University of Michigan-led research brings scientists one step closer to understanding the development of neurodegenerative disorders such as ALS.
A study published today in Nature Communications details what the researchers describe as a vicious cycle of toxic protein production set in motion by cell stress. The paper explains how a repeat element in the DNA of C9orf72, a gene associated with amyotrophic lateral sclerosis and frontotemporal dementia, is translated into a toxic protein in the face of viral infection, starvation, toxins or problems with misfolded proteins.
It's the latest study investigating repeat-associated non-AUG (RAN) translation in a host of neurological disorders that result from repeat mutations, including Huntington's disease, ataxia and myotonic dystrophy.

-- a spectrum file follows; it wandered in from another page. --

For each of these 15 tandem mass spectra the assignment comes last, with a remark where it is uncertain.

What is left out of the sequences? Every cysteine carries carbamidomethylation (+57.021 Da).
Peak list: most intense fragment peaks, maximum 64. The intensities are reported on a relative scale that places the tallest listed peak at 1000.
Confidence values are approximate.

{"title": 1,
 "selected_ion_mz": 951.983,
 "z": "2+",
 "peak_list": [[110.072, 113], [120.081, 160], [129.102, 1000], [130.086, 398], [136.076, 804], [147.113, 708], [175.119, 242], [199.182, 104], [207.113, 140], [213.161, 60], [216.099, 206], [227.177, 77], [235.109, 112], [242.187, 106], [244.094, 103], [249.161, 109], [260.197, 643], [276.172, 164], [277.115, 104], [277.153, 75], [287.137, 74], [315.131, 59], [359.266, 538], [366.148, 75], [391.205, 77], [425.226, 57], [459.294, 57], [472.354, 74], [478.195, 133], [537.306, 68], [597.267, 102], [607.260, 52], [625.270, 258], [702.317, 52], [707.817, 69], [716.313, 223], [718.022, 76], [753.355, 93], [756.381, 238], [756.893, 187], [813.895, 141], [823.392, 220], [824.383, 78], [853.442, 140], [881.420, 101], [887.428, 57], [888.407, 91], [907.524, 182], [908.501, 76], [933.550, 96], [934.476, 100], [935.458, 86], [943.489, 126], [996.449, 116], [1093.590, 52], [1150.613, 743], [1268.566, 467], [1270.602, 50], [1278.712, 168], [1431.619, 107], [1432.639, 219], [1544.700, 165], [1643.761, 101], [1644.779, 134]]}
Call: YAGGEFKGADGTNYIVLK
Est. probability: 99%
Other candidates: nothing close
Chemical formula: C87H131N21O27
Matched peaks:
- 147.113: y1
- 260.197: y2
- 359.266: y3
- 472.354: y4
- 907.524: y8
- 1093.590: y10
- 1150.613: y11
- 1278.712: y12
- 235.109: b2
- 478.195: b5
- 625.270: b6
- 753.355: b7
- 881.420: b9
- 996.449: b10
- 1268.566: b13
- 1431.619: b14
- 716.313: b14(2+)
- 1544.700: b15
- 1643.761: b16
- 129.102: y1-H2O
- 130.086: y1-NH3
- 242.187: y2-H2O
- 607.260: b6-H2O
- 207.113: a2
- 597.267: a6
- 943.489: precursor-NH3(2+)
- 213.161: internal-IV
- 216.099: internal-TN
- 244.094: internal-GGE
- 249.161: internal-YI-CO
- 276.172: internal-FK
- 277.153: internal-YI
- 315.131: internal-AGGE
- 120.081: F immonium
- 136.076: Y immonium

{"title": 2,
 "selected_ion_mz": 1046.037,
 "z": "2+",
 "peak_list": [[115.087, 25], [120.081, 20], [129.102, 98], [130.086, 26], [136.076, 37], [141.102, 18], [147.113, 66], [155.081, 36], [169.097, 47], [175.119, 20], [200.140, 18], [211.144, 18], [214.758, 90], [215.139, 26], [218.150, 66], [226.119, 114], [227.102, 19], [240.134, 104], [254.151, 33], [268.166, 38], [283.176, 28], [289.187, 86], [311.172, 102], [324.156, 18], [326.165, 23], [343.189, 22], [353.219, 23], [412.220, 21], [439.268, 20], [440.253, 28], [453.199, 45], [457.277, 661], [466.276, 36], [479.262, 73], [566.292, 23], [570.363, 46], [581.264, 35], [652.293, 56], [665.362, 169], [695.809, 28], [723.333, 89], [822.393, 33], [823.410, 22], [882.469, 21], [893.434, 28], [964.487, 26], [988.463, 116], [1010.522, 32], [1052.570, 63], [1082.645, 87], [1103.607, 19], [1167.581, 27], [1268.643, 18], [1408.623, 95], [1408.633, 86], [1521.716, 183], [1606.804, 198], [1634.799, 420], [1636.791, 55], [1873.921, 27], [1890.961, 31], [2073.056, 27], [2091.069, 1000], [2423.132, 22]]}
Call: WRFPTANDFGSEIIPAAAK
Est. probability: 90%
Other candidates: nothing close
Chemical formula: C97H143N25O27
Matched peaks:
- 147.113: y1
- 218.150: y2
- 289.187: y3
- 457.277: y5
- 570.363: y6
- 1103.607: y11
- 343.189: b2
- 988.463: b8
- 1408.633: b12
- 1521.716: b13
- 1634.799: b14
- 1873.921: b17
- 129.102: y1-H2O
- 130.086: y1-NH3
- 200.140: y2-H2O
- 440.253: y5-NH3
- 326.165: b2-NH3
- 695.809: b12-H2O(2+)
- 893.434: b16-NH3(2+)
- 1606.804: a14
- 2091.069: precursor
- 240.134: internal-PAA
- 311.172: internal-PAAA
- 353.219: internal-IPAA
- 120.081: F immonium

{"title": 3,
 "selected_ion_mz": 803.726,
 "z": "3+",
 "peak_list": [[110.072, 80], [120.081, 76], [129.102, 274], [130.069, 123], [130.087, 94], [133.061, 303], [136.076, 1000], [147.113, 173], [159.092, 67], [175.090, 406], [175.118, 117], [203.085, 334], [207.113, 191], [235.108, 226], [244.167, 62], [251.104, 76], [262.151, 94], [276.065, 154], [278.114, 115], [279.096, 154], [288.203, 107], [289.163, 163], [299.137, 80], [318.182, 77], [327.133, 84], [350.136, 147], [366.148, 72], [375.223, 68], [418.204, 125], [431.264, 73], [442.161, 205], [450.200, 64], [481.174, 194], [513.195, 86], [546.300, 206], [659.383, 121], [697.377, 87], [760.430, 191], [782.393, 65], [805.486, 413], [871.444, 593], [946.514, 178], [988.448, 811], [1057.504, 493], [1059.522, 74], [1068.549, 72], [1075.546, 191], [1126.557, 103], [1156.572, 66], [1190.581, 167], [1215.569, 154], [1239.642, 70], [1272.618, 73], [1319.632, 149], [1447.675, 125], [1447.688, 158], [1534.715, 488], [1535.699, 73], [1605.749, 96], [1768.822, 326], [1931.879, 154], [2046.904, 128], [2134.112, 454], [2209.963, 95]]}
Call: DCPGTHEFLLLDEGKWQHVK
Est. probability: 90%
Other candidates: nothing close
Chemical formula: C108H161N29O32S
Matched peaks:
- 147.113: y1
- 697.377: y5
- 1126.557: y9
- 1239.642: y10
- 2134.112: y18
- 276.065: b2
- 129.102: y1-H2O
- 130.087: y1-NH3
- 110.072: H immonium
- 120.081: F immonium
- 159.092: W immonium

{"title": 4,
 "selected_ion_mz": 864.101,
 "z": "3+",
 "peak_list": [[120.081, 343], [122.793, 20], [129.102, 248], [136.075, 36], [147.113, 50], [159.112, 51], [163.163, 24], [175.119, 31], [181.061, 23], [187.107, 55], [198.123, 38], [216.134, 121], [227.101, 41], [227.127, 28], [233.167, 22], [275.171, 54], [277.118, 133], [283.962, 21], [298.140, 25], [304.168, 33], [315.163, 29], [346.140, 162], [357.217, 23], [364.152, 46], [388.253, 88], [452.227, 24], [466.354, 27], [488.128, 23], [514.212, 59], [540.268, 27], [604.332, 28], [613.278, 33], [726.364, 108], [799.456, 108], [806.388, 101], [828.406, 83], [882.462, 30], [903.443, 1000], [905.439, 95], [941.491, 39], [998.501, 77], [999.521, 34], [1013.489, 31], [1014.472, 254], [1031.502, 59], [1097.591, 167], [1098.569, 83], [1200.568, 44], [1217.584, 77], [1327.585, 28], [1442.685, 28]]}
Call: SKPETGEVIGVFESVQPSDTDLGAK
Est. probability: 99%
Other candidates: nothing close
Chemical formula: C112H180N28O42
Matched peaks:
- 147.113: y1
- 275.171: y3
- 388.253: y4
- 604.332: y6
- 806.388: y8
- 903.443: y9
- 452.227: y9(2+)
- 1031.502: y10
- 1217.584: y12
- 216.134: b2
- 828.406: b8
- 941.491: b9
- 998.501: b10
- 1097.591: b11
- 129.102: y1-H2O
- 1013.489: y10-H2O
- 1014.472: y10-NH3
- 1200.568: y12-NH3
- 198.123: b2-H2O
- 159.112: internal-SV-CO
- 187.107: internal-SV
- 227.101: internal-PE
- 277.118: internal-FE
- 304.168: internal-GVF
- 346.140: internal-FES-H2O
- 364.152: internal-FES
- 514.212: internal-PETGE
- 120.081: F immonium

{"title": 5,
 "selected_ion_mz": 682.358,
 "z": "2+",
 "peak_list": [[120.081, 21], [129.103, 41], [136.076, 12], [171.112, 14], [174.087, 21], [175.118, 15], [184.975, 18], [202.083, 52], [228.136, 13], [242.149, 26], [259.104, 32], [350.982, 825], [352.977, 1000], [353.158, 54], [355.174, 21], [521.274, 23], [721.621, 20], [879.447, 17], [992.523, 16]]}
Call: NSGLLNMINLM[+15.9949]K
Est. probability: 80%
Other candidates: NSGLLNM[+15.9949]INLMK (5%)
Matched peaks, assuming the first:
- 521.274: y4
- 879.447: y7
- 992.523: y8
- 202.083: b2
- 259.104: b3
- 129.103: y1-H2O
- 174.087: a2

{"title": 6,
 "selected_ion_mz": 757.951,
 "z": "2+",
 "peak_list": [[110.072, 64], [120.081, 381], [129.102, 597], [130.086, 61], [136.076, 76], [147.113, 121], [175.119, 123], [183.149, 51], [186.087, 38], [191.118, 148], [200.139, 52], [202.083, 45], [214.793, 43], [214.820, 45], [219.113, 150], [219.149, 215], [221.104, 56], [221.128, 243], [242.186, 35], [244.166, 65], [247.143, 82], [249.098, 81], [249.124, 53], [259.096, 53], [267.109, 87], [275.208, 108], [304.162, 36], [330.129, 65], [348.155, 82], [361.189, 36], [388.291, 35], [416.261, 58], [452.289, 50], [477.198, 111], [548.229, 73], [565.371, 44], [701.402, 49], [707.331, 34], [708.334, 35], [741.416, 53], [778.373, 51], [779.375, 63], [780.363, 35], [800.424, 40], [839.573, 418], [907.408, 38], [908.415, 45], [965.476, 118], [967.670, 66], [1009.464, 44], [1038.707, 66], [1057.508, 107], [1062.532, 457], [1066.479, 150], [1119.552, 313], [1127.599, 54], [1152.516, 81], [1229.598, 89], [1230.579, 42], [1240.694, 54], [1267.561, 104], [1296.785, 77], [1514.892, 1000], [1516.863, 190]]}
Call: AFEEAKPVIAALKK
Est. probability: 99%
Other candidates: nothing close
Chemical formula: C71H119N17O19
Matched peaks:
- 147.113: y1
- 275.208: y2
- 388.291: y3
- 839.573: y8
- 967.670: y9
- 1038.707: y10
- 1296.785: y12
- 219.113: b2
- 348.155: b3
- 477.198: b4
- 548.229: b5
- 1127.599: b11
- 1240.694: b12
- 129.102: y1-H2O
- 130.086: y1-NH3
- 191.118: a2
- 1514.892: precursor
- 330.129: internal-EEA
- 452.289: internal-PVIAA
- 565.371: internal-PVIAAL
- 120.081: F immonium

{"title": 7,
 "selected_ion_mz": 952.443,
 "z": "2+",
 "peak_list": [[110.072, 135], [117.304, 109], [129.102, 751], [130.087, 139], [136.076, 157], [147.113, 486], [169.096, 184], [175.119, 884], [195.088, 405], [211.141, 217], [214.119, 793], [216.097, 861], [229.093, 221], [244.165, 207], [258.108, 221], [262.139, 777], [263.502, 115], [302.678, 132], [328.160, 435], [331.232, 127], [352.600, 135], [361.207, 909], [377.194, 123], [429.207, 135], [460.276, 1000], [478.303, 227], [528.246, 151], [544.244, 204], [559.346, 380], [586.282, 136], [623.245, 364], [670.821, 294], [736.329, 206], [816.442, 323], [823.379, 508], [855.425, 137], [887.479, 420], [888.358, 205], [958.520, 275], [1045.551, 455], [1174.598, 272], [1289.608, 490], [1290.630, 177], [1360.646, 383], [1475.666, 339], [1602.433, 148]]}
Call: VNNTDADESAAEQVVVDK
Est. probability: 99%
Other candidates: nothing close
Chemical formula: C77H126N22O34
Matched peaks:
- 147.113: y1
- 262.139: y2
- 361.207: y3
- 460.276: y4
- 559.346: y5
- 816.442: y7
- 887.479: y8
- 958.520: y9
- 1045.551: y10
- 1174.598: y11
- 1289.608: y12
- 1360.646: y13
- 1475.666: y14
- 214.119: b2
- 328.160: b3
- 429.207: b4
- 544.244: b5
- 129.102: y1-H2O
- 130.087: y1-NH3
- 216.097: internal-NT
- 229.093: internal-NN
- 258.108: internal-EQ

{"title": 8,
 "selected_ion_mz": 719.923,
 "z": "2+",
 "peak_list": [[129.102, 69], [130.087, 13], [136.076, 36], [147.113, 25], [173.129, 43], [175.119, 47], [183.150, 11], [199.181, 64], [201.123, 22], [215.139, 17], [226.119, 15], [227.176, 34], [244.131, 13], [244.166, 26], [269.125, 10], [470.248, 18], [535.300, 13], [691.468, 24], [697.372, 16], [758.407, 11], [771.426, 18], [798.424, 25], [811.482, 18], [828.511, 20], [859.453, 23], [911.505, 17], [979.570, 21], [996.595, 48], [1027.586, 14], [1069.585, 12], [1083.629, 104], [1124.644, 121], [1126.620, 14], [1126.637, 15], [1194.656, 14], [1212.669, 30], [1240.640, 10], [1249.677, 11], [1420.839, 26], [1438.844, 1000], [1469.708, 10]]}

"Stressed cells typically stop making proteins, but in this case the stress actually activates more toxic protein production, creating a loop that potentially drives neuronal death," says first author Katelyn Green, a U-M graduate student in cell and molecular biology.
"This suggests that outside stressors might influence when people get neurodegenerative diseases, even when the patient has a genetic mutation," adds senior author Peter Todd, M.D., U-M associate professor of neurology. "This may help explain when and why some people develop neurodegenerative diseases later in life."
The research addresses the most common cause of ALS, or Lou Gehrig's disease, leading to about 10 percent of cases. ALS is the most common motor neuron disease. The same repeat expansion mutation is also the most common genetic cause of frontotemporal dementia.
The researchers also found the same vicious cycle occurring at a second repeat mutation that causes a related neurodegenerative disease, fragile x-associated tremor/ataxia syndrome (FXTAS), suggesting this mechanism may be applicable to other repeat mutation disorders.